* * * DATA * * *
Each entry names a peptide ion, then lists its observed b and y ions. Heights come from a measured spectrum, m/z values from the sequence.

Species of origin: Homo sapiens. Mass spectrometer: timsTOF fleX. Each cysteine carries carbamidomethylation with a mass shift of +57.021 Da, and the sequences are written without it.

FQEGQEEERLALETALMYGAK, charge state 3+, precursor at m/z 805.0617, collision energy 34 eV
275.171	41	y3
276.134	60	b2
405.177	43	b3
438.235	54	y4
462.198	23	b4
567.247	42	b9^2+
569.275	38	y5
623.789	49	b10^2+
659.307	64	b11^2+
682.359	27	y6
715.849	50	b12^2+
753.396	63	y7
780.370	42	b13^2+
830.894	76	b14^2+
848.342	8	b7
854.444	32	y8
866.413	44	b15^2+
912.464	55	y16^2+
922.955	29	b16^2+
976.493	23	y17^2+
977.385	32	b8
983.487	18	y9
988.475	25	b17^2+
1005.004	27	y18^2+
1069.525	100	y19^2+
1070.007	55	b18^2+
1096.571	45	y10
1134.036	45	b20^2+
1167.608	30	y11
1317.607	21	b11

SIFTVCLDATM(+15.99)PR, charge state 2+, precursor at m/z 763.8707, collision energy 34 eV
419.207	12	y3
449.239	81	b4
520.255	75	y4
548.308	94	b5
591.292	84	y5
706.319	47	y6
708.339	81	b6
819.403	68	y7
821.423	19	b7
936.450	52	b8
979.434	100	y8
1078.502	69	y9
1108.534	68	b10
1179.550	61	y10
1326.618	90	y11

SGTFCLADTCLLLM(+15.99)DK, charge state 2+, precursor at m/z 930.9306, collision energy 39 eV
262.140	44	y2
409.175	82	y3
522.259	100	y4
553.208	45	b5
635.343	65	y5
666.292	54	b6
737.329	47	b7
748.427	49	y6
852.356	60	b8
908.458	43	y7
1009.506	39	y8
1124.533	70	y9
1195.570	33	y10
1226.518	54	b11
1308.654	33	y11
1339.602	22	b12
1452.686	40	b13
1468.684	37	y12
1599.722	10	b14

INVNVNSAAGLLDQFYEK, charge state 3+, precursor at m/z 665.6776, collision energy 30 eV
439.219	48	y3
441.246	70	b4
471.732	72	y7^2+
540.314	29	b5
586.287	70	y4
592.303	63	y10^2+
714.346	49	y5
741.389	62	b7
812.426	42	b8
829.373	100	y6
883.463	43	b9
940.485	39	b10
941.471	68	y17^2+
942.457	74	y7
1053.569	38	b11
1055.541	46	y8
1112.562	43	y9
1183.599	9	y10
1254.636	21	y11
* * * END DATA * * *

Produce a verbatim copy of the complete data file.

Each entry names a peptide ion, then lists its observed b and y ions. Heights come from a measured spectrum, m/z values from the sequence.

Species of origin: Homo sapiens. Mass spectrometer: timsTOF fleX. Each cysteine carries carbamidomethylation with a mass shift of +57.021 Da, and the sequences are written without it.

FQEGQEEERLALETALMYGAK, charge state 3+, precursor at m/z 805.0617, collision energy 34 eV
275.171	41	y3
276.134	60	b2
405.177	43	b3
438.235	54	y4
462.198	23	b4
567.247	42	b9^2+
569.275	38	y5
623.789	49	b10^2+
659.307	64	b11^2+
682.359	27	y6
715.849	50	b12^2+
753.396	63	y7
780.370	42	b13^2+
830.894	76	b14^2+
848.342	8	b7
854.444	32	y8
866.413	44	b15^2+
912.464	55	y16^2+
922.955	29	b16^2+
976.493	23	y17^2+
977.385	32	b8
983.487	18	y9
988.475	25	b17^2+
1005.004	27	y18^2+
1069.525	100	y19^2+
1070.007	55	b18^2+
1096.571	45	y10
1134.036	45	b20^2+
1167.608	30	y11
1317.607	21	b11

SIFTVCLDATM(+15.99)PR, charge state 2+, precursor at m/z 763.8707, collision energy 34 eV
419.207	12	y3
449.239	81	b4
520.255	75	y4
548.308	94	b5
591.292	84	y5
706.319	47	y6
708.339	81	b6
819.403	68	y7
821.423	19	b7
936.450	52	b8
979.434	100	y8
1078.502	69	y9
1108.534	68	b10
1179.550	61	y10
1326.618	90	y11

SGTFCLADTCLLLM(+15.99)DK, charge state 2+, precursor at m/z 930.9306, collision energy 39 eV
262.140	44	y2
409.175	82	y3
522.259	100	y4
553.208	45	b5
635.343	65	y5
666.292	54	b6
737.329	47	b7
748.427	49	y6
852.356	60	b8
908.458	43	y7
1009.506	39	y8
1124.533	70	y9
1195.570	33	y10
1226.518	54	b11
1308.654	33	y11
1339.602	22	b12
1452.686	40	b13
1468.684	37	y12
1599.722	10	b14

INVNVNSAAGLLDQFYEK, charge state 3+, precursor at m/z 665.6776, collision energy 30 eV
439.219	48	y3
441.246	70	b4
471.732	72	y7^2+
540.314	29	b5
586.287	70	y4
592.303	63	y10^2+
714.346	49	y5
741.389	62	b7
812.426	42	b8
829.373	100	y6
883.463	43	b9
940.485	39	b10
941.471	68	y17^2+
942.457	74	y7
1053.569	38	b11
1055.541	46	y8
1112.562	43	y9
1183.599	9	y10
1254.636	21	y11